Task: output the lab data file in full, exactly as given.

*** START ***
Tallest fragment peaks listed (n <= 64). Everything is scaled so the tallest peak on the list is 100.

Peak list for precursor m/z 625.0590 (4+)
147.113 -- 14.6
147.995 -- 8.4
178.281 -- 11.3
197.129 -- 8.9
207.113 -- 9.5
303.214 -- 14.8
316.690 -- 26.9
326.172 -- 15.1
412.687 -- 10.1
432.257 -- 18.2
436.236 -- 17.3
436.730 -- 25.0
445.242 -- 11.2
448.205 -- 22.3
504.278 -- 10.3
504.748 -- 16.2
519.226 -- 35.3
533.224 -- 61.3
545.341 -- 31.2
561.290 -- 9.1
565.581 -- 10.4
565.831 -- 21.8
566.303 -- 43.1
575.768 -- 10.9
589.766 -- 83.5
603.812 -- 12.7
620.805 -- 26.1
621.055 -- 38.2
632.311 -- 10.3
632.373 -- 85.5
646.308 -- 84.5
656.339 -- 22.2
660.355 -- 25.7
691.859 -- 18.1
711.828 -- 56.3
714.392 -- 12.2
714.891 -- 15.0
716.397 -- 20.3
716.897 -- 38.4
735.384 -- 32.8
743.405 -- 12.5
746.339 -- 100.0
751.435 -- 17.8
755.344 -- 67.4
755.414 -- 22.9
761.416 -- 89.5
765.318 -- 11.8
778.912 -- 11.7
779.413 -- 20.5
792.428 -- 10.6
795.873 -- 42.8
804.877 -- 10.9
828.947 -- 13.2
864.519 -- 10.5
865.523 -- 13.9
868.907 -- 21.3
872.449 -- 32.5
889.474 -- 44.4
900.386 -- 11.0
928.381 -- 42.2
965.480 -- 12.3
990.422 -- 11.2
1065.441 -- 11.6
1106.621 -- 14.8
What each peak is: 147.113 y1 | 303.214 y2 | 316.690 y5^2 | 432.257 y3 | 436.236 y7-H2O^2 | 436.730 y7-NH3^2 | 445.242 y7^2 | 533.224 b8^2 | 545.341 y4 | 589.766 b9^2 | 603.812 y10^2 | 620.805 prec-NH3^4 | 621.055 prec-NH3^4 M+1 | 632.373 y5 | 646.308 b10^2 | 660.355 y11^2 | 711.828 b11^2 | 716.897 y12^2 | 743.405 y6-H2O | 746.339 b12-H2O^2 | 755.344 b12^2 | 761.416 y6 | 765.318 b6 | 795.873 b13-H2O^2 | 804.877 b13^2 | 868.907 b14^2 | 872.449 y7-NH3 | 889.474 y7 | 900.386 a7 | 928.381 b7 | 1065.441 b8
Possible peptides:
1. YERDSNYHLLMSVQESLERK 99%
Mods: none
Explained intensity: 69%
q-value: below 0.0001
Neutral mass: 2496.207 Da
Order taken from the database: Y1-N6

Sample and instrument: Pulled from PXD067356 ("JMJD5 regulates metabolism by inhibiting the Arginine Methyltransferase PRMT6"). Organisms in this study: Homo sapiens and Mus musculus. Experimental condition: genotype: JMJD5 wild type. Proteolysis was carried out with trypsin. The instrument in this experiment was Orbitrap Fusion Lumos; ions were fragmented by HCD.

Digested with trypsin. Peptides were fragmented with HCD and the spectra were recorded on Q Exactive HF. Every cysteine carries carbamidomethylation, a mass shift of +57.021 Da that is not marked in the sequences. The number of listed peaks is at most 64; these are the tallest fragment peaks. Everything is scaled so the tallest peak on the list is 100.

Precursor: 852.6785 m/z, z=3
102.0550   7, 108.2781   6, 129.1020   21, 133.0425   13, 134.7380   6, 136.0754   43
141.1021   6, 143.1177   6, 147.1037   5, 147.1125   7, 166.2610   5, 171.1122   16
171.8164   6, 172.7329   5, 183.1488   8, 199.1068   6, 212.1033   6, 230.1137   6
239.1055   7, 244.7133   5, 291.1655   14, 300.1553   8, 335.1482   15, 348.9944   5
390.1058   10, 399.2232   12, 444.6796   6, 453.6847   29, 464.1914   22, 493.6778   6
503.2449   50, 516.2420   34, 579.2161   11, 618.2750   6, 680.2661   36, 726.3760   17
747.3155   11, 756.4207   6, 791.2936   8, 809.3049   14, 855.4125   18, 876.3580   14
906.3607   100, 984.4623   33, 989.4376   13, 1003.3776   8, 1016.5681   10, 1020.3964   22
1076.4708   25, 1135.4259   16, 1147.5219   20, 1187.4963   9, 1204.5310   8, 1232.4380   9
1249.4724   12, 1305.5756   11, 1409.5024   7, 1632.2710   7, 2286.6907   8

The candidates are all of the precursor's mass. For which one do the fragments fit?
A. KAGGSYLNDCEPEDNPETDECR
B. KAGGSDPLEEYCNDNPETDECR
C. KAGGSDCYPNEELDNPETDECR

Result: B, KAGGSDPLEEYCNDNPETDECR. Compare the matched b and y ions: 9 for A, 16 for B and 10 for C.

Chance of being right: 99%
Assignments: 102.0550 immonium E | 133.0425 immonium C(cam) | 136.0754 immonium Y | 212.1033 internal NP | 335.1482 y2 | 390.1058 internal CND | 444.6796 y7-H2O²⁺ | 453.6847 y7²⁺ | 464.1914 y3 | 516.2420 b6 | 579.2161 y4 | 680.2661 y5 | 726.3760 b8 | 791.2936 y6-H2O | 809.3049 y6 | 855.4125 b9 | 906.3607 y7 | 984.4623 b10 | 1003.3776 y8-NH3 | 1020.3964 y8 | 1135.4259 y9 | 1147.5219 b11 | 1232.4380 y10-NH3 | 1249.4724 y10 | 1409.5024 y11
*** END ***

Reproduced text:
Tallest fragment peaks listed (n <= 64). Everything is scaled so the tallest peak on the list is 100.

Peak list for precursor m/z 625.0590 (4+)
147.113 -- 14.6
147.995 -- 8.4
178.281 -- 11.3
197.129 -- 8.9
207.113 -- 9.5
303.214 -- 14.8
316.690 -- 26.9
326.172 -- 15.1
412.687 -- 10.1
432.257 -- 18.2
436.236 -- 17.3
436.730 -- 25.0
445.242 -- 11.2
448.205 -- 22.3
504.278 -- 10.3
504.748 -- 16.2
519.226 -- 35.3
533.224 -- 61.3
545.341 -- 31.2
561.290 -- 9.1
565.581 -- 10.4
565.831 -- 21.8
566.303 -- 43.1
575.768 -- 10.9
589.766 -- 83.5
603.812 -- 12.7
620.805 -- 26.1
621.055 -- 38.2
632.311 -- 10.3
632.373 -- 85.5
646.308 -- 84.5
656.339 -- 22.2
660.355 -- 25.7
691.859 -- 18.1
711.828 -- 56.3
714.392 -- 12.2
714.891 -- 15.0
716.397 -- 20.3
716.897 -- 38.4
735.384 -- 32.8
743.405 -- 12.5
746.339 -- 100.0
751.435 -- 17.8
755.344 -- 67.4
755.414 -- 22.9
761.416 -- 89.5
765.318 -- 11.8
778.912 -- 11.7
779.413 -- 20.5
792.428 -- 10.6
795.873 -- 42.8
804.877 -- 10.9
828.947 -- 13.2
864.519 -- 10.5
865.523 -- 13.9
868.907 -- 21.3
872.449 -- 32.5
889.474 -- 44.4
900.386 -- 11.0
928.381 -- 42.2
965.480 -- 12.3
990.422 -- 11.2
1065.441 -- 11.6
1106.621 -- 14.8
What each peak is: 147.113 y1 | 303.214 y2 | 316.690 y5^2 | 432.257 y3 | 436.236 y7-H2O^2 | 436.730 y7-NH3^2 | 445.242 y7^2 | 533.224 b8^2 | 545.341 y4 | 589.766 b9^2 | 603.812 y10^2 | 620.805 prec-NH3^4 | 621.055 prec-NH3^4 M+1 | 632.373 y5 | 646.308 b10^2 | 660.355 y11^2 | 711.828 b11^2 | 716.897 y12^2 | 743.405 y6-H2O | 746.339 b12-H2O^2 | 755.344 b12^2 | 761.416 y6 | 765.318 b6 | 795.873 b13-H2O^2 | 804.877 b13^2 | 868.907 b14^2 | 872.449 y7-NH3 | 889.474 y7 | 900.386 a7 | 928.381 b7 | 1065.441 b8
Possible peptides:
1. YERDSNYHLLMSVQESLERK 99%
Mods: none
Explained intensity: 69%
q-value: below 0.0001
Neutral mass: 2496.207 Da
Order taken from the database: Y1-N6

Sample and instrument: Pulled from PXD067356 ("JMJD5 regulates metabolism by inhibiting the Arginine Methyltransferase PRMT6"). Organisms in this study: Homo sapiens and Mus musculus. Experimental condition: genotype: JMJD5 wild type. Proteolysis was carried out with trypsin. The instrument in this experiment was Orbitrap Fusion Lumos; ions were fragmented by HCD.

Digested with trypsin. Peptides were fragmented with HCD and the spectra were recorded on Q Exactive HF. Every cysteine carries carbamidomethylation, a mass shift of +57.021 Da that is not marked in the sequences. The number of listed peaks is at most 64; these are the tallest fragment peaks. Everything is scaled so the tallest peak on the list is 100.

Precursor: 852.6785 m/z, z=3
102.0550   7, 108.2781   6, 129.1020   21, 133.0425   13, 134.7380   6, 136.0754   43
141.1021   6, 143.1177   6, 147.1037   5, 147.1125   7, 166.2610   5, 171.1122   16
171.8164   6, 172.7329   5, 183.1488   8, 199.1068   6, 212.1033   6, 230.1137   6
239.1055   7, 244.7133   5, 291.1655   14, 300.1553   8, 335.1482   15, 348.9944   5
390.1058   10, 399.2232   12, 444.6796   6, 453.6847   29, 464.1914   22, 493.6778   6
503.2449   50, 516.2420   34, 579.2161   11, 618.2750   6, 680.2661   36, 726.3760   17
747.3155   11, 756.4207   6, 791.2936   8, 809.3049   14, 855.4125   18, 876.3580   14
906.3607   100, 984.4623   33, 989.4376   13, 1003.3776   8, 1016.5681   10, 1020.3964   22
1076.4708   25, 1135.4259   16, 1147.5219   20, 1187.4963   9, 1204.5310   8, 1232.4380   9
1249.4724   12, 1305.5756   11, 1409.5024   7, 1632.2710   7, 2286.6907   8

The candidates are all of the precursor's mass. For which one do the fragments fit?
A. KAGGSYLNDCEPEDNPETDECR
B. KAGGSDPLEEYCNDNPETDECR
C. KAGGSDCYPNEELDNPETDECR

Result: B, KAGGSDPLEEYCNDNPETDECR. Compare the matched b and y ions: 9 for A, 16 for B and 10 for C.

Chance of being right: 99%
Assignments: 102.0550 immonium E | 133.0425 immonium C(cam) | 136.0754 immonium Y | 212.1033 internal NP | 335.1482 y2 | 390.1058 internal CND | 444.6796 y7-H2O²⁺ | 453.6847 y7²⁺ | 464.1914 y3 | 516.2420 b6 | 579.2161 y4 | 680.2661 y5 | 726.3760 b8 | 791.2936 y6-H2O | 809.3049 y6 | 855.4125 b9 | 906.3607 y7 | 984.4623 b10 | 1003.3776 y8-NH3 | 1020.3964 y8 | 1135.4259 y9 | 1147.5219 b11 | 1232.4380 y10-NH3 | 1249.4724 y10 | 1409.5024 y11